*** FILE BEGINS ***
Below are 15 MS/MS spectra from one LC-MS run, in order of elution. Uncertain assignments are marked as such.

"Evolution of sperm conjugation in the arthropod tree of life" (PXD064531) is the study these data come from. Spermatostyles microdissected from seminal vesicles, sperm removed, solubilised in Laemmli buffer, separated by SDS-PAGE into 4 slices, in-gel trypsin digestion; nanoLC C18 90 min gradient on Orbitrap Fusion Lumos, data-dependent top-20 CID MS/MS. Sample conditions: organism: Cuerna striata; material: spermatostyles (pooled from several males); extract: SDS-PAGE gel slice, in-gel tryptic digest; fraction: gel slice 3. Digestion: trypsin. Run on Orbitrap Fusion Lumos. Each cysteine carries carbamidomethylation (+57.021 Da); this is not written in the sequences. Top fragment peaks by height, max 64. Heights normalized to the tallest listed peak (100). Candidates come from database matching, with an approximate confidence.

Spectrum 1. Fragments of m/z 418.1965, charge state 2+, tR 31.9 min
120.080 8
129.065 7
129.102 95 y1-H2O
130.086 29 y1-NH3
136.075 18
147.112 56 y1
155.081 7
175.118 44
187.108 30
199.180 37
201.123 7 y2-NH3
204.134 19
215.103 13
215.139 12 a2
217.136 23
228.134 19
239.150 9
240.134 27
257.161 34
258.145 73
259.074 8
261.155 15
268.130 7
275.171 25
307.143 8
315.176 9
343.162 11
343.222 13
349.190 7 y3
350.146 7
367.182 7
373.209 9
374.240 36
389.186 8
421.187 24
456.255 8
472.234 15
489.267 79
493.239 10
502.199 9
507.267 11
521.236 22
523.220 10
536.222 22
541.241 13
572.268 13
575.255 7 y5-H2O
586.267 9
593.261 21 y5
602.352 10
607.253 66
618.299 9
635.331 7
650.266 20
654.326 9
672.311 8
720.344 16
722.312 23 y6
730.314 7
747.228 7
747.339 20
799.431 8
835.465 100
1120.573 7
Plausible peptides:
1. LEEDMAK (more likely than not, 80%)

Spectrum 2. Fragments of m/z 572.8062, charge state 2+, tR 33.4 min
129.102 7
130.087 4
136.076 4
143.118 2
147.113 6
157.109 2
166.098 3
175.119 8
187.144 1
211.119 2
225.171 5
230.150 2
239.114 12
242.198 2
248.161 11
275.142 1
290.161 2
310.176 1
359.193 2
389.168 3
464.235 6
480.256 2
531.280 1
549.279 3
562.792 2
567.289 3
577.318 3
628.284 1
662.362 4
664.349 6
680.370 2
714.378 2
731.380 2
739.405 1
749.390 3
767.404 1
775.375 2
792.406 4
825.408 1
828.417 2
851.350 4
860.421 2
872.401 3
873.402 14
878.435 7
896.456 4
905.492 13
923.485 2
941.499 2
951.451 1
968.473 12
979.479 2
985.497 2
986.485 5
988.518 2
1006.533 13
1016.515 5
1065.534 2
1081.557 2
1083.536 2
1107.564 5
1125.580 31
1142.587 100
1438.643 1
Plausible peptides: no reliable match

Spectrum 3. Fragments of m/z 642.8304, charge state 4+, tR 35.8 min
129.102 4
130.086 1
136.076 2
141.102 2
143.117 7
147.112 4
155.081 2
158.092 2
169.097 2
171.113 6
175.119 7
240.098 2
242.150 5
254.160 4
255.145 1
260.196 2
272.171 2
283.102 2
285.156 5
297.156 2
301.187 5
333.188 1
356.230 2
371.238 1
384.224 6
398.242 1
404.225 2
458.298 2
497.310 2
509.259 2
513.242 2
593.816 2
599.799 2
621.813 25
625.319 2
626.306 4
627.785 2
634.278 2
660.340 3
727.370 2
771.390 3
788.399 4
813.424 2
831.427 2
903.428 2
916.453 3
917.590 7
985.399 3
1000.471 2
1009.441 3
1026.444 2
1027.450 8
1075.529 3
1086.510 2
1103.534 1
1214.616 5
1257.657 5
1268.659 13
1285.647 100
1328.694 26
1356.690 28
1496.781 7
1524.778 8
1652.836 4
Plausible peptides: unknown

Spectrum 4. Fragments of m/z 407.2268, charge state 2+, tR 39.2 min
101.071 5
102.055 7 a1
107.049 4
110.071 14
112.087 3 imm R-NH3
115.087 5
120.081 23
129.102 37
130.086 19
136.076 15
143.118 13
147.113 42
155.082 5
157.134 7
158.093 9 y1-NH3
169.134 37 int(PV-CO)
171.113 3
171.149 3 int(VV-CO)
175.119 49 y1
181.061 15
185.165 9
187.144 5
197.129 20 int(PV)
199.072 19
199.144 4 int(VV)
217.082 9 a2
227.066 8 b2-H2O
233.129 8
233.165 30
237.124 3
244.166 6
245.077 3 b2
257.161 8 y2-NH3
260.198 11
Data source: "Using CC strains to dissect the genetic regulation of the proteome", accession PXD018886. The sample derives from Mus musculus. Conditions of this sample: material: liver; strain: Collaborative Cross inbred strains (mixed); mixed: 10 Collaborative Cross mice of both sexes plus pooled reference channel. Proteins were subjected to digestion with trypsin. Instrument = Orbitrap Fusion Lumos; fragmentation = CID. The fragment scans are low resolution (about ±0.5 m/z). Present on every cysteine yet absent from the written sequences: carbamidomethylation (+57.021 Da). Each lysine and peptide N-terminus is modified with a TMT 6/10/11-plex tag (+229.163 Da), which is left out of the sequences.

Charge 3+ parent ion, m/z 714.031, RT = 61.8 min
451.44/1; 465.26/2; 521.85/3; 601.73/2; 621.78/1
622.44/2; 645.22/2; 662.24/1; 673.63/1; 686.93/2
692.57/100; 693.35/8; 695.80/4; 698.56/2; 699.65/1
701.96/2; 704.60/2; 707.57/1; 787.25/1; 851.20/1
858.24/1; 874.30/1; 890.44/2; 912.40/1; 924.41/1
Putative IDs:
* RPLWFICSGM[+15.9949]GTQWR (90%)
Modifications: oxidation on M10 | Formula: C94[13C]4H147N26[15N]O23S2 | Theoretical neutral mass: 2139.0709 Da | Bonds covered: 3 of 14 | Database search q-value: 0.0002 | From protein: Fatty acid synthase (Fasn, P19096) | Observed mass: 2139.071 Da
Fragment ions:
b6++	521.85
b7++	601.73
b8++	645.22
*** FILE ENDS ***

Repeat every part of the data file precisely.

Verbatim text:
Below are 15 MS/MS spectra from one LC-MS run, in order of elution. Uncertain assignments are marked as such.

"Evolution of sperm conjugation in the arthropod tree of life" (PXD064531) is the study these data come from. Spermatostyles microdissected from seminal vesicles, sperm removed, solubilised in Laemmli buffer, separated by SDS-PAGE into 4 slices, in-gel trypsin digestion; nanoLC C18 90 min gradient on Orbitrap Fusion Lumos, data-dependent top-20 CID MS/MS. Sample conditions: organism: Cuerna striata; material: spermatostyles (pooled from several males); extract: SDS-PAGE gel slice, in-gel tryptic digest; fraction: gel slice 3. Digestion: trypsin. Run on Orbitrap Fusion Lumos. Each cysteine carries carbamidomethylation (+57.021 Da); this is not written in the sequences. Top fragment peaks by height, max 64. Heights normalized to the tallest listed peak (100). Candidates come from database matching, with an approximate confidence.

Spectrum 1. Fragments of m/z 418.1965, charge state 2+, tR 31.9 min
120.080 8
129.065 7
129.102 95 y1-H2O
130.086 29 y1-NH3
136.075 18
147.112 56 y1
155.081 7
175.118 44
187.108 30
199.180 37
201.123 7 y2-NH3
204.134 19
215.103 13
215.139 12 a2
217.136 23
228.134 19
239.150 9
240.134 27
257.161 34
258.145 73
259.074 8
261.155 15
268.130 7
275.171 25
307.143 8
315.176 9
343.162 11
343.222 13
349.190 7 y3
350.146 7
367.182 7
373.209 9
374.240 36
389.186 8
421.187 24
456.255 8
472.234 15
489.267 79
493.239 10
502.199 9
507.267 11
521.236 22
523.220 10
536.222 22
541.241 13
572.268 13
575.255 7 y5-H2O
586.267 9
593.261 21 y5
602.352 10
607.253 66
618.299 9
635.331 7
650.266 20
654.326 9
672.311 8
720.344 16
722.312 23 y6
730.314 7
747.228 7
747.339 20
799.431 8
835.465 100
1120.573 7
Plausible peptides:
1. LEEDMAK (more likely than not, 80%)

Spectrum 2. Fragments of m/z 572.8062, charge state 2+, tR 33.4 min
129.102 7
130.087 4
136.076 4
143.118 2
147.113 6
157.109 2
166.098 3
175.119 8
187.144 1
211.119 2
225.171 5
230.150 2
239.114 12
242.198 2
248.161 11
275.142 1
290.161 2
310.176 1
359.193 2
389.168 3
464.235 6
480.256 2
531.280 1
549.279 3
562.792 2
567.289 3
577.318 3
628.284 1
662.362 4
664.349 6
680.370 2
714.378 2
731.380 2
739.405 1
749.390 3
767.404 1
775.375 2
792.406 4
825.408 1
828.417 2
851.350 4
860.421 2
872.401 3
873.402 14
878.435 7
896.456 4
905.492 13
923.485 2
941.499 2
951.451 1
968.473 12
979.479 2
985.497 2
986.485 5
988.518 2
1006.533 13
1016.515 5
1065.534 2
1081.557 2
1083.536 2
1107.564 5
1125.580 31
1142.587 100
1438.643 1
Plausible peptides: no reliable match

Spectrum 3. Fragments of m/z 642.8304, charge state 4+, tR 35.8 min
129.102 4
130.086 1
136.076 2
141.102 2
143.117 7
147.112 4
155.081 2
158.092 2
169.097 2
171.113 6
175.119 7
240.098 2
242.150 5
254.160 4
255.145 1
260.196 2
272.171 2
283.102 2
285.156 5
297.156 2
301.187 5
333.188 1
356.230 2
371.238 1
384.224 6
398.242 1
404.225 2
458.298 2
497.310 2
509.259 2
513.242 2
593.816 2
599.799 2
621.813 25
625.319 2
626.306 4
627.785 2
634.278 2
660.340 3
727.370 2
771.390 3
788.399 4
813.424 2
831.427 2
903.428 2
916.453 3
917.590 7
985.399 3
1000.471 2
1009.441 3
1026.444 2
1027.450 8
1075.529 3
1086.510 2
1103.534 1
1214.616 5
1257.657 5
1268.659 13
1285.647 100
1328.694 26
1356.690 28
1496.781 7
1524.778 8
1652.836 4
Plausible peptides: unknown

Spectrum 4. Fragments of m/z 407.2268, charge state 2+, tR 39.2 min
101.071 5
102.055 7 a1
107.049 4
110.071 14
112.087 3 imm R-NH3
115.087 5
120.081 23
129.102 37
130.086 19
136.076 15
143.118 13
147.113 42
155.082 5
157.134 7
158.093 9 y1-NH3
169.134 37 int(PV-CO)
171.113 3
171.149 3 int(VV-CO)
175.119 49 y1
181.061 15
185.165 9
187.144 5
197.129 20 int(PV)
199.072 19
199.144 4 int(VV)
217.082 9 a2
227.066 8 b2-H2O
233.129 8
233.165 30
237.124 3
244.166 6
245.077 3 b2
257.161 8 y2-NH3
260.198 11
Data source: "Using CC strains to dissect the genetic regulation of the proteome", accession PXD018886. The sample derives from Mus musculus. Conditions of this sample: material: liver; strain: Collaborative Cross inbred strains (mixed); mixed: 10 Collaborative Cross mice of both sexes plus pooled reference channel. Proteins were subjected to digestion with trypsin. Instrument = Orbitrap Fusion Lumos; fragmentation = CID. The fragment scans are low resolution (about ±0.5 m/z). Present on every cysteine yet absent from the written sequences: carbamidomethylation (+57.021 Da). Each lysine and peptide N-terminus is modified with a TMT 6/10/11-plex tag (+229.163 Da), which is left out of the sequences.

Charge 3+ parent ion, m/z 714.031, RT = 61.8 min
451.44/1; 465.26/2; 521.85/3; 601.73/2; 621.78/1
622.44/2; 645.22/2; 662.24/1; 673.63/1; 686.93/2
692.57/100; 693.35/8; 695.80/4; 698.56/2; 699.65/1
701.96/2; 704.60/2; 707.57/1; 787.25/1; 851.20/1
858.24/1; 874.30/1; 890.44/2; 912.40/1; 924.41/1
Putative IDs:
* RPLWFICSGM[+15.9949]GTQWR (90%)
Modifications: oxidation on M10 | Formula: C94[13C]4H147N26[15N]O23S2 | Theoretical neutral mass: 2139.0709 Da | Bonds covered: 3 of 14 | Database search q-value: 0.0002 | From protein: Fatty acid synthase (Fasn, P19096) | Observed mass: 2139.071 Da
Fragment ions:
b6++	521.85
b7++	601.73
b8++	645.22